materially impacted by the policies of ICANN and its contracting parties.
Resellers and prospective registry applicants (if that was their primary
purpose, at least) would not be allowed in the existing or proposed Business
Constituency, ISPCPC or IPC -- and should not be allowed to dilute the
voices of the new Commercial SG and Non-Commercial SG.  Representatives of
those parties have indicated assent, however reluctantly in many cases, to
this restructuring plan on the basis that parties aligned with ICANN
Contracting Parties would find their voice through that House, not ours.  

The voices and voting power of so-called "Non-Contracting" commercial
interests are already heavily diluted under this restructuring scheme, with
the NCSG gaining much and the Contracting Parties losing nothing whatsoever.
Yet it is those "Non-Contracting" commercial interests that essentially fund
by far the greatest portion of ICANN's budget through their domain
registration fees, and it is those commercial interests that make domain
names valuable.  While those interests suffer much already in the proposed
restructure, now it will be proposed that 'contracting party' interests be
allowed in our House as well?

The result will be an even stronger stranglehold on policy development than
is already wielded by the Contracting Parties.  Their two Constituencies are
essentially aligned in interest on virtually all issues.  Alignment will
only increase if ICANN repeals restrictions on cross-ownership, which anyway
do not exist with respect to ccTLDs in most cases, so we have seen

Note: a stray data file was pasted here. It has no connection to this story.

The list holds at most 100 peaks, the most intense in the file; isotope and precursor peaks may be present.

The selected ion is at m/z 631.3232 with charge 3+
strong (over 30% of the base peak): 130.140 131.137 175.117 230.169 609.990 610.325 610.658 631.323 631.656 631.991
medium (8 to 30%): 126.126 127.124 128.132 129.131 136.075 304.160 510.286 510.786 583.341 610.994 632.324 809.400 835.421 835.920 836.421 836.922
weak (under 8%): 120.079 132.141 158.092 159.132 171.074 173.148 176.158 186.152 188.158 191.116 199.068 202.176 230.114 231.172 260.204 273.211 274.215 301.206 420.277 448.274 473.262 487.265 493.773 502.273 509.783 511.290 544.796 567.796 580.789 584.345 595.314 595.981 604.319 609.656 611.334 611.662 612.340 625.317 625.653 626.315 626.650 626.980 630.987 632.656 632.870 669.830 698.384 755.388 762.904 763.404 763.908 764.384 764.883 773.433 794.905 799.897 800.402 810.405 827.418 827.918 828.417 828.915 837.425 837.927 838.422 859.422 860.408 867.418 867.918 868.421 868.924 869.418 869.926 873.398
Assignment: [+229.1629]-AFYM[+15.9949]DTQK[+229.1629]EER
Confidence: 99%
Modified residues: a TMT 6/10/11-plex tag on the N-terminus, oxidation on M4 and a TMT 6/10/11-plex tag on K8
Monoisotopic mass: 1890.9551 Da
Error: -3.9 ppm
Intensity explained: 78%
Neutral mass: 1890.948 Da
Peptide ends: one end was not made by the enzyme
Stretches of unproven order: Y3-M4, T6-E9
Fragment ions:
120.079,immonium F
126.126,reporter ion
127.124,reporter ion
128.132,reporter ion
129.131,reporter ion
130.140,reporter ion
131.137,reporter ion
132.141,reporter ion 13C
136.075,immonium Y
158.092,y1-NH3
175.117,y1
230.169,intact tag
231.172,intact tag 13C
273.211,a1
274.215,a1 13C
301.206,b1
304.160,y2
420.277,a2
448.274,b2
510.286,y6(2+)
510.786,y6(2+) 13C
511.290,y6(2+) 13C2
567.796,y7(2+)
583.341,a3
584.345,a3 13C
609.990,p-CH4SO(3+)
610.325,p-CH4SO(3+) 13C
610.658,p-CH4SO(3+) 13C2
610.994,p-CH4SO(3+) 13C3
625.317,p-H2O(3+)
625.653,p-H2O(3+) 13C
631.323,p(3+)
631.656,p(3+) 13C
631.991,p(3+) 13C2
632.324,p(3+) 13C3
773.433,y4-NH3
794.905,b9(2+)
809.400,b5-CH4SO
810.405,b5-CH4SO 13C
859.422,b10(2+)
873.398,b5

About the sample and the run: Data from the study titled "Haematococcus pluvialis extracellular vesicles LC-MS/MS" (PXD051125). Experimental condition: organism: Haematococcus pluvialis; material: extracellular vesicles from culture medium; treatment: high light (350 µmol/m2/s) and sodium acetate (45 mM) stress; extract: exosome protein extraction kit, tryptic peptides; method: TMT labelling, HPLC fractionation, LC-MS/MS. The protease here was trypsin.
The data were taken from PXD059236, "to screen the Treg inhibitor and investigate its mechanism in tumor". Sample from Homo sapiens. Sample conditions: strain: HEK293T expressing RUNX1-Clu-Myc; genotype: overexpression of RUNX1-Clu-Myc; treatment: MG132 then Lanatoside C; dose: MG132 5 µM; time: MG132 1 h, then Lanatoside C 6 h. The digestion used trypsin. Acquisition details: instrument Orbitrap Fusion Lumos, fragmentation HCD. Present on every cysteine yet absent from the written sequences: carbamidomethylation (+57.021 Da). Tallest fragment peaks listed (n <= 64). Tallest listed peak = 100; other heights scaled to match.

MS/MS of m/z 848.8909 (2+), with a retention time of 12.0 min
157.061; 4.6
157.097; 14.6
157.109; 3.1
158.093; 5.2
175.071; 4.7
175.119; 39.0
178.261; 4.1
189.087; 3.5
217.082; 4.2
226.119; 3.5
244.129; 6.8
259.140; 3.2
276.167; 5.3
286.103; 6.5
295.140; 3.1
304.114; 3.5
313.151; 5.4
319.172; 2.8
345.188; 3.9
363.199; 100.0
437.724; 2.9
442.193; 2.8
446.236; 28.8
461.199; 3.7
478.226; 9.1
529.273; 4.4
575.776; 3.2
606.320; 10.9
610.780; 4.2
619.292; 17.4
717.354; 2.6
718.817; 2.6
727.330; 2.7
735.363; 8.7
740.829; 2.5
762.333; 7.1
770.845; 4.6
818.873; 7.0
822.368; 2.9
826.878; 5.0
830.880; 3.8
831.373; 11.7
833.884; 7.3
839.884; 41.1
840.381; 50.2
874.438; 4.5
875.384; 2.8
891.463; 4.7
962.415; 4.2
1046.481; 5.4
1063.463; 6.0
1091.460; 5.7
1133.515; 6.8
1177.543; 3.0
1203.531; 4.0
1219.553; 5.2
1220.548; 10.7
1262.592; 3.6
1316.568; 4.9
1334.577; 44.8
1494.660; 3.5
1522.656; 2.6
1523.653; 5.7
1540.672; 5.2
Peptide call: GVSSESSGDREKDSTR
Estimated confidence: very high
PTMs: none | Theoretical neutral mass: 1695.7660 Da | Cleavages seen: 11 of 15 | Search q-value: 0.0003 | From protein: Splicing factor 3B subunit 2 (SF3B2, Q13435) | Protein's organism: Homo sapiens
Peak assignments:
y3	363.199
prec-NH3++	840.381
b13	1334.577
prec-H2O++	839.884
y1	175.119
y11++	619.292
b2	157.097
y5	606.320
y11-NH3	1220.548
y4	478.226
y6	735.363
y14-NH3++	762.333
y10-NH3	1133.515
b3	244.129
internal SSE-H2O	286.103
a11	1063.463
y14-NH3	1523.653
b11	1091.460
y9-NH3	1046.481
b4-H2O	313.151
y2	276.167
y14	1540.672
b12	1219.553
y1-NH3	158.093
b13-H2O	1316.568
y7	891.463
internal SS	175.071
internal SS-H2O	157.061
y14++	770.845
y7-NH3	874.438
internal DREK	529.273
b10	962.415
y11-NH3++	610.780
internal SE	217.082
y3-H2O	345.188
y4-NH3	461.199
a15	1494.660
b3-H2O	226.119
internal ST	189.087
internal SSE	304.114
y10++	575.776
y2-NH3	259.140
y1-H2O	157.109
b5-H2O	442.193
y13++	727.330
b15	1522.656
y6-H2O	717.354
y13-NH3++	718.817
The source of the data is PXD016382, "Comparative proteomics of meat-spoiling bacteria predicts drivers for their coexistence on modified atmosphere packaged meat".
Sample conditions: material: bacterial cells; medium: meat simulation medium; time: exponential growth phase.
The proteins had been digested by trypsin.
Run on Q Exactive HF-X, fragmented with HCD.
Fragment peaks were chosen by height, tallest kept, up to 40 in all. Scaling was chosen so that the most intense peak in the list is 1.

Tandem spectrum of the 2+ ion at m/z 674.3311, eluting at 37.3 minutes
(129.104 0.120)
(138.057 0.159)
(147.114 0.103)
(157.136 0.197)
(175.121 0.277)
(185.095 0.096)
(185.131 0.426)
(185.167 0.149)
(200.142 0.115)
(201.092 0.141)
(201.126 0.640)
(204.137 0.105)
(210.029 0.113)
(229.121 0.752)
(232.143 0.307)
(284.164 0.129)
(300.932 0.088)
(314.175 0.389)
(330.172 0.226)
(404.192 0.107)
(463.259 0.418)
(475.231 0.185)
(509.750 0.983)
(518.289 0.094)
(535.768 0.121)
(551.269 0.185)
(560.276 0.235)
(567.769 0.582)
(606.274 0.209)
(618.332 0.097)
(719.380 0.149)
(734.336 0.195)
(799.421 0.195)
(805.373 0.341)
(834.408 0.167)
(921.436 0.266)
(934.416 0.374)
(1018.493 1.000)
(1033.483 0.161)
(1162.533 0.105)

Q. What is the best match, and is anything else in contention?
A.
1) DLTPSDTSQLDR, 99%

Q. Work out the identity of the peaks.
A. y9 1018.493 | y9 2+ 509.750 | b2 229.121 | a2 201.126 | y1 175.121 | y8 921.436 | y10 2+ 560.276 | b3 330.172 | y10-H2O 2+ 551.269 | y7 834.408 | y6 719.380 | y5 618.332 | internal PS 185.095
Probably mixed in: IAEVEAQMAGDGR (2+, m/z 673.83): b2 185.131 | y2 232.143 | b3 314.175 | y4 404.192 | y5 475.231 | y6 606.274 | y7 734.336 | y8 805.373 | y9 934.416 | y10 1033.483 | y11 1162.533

registrars and registries teaming up on ventures for many years now.  One of
the GNSO Councilors, for the Registrar Constituency, is CEO of a registry
services company.  Effectively today they are one block with effective veto
power over anything.  The best way to cement that in place is to forbid any
other voices from joining their House.

Why do Contracting Parties maintain double voting?  

It is unwise that the Contracting Parties are allowed to continue with
'double voting' on the new Council.  Is it not a main point of the
restructure to increase participation and diversity on the Council?  Why
does this only apply to one House, and not the other?  Particularly in the
near future with hundreds more new TLD operators, and most likely hundreds
more registrars, there is no excuse to allow just six seats in that House,
while there are twelve in the other.  That makes it twice as hard to
persuade a single vote to "switch sides", which might make the difference in
many cases.  [Not sure if this is changed in their new charters, but for
similar reasons it also should be forbidden that the Registry Constituency
Councilors be required to vote as a block as they are today, rather than
individually as in the Registrar Constituency.]

ICANN should be well aware that this entire GNSO restructure has been a
bitter pill for the "Non-Contracting" business community to swallow.  Their
power and voices will be diminished and those who have been involved know
it.  It has not caused such recent uproar since the newTLD process has
proved to be a more immediate and distressing battle for some in that
community, though by no means all.  These details are also rather
uninteresting for any normal person to consider, particularly anyone who has
not participated on Council.  From my perspective, these specific elements
of the new restructure could result in a lot more bitterness in the years to
come, and appear wholly contrary to the spirit and stated intention of the
ICANN Board in its mandate of this effort.  Moreover, they were primary
facets of the compromise reached in 2008, which now appear to have been
discarded by the Board and Staff, without explanation or reason.


Mike Rodenbaugh
Rodenbaugh Law
548 Market Street
San Francisco, CA  94104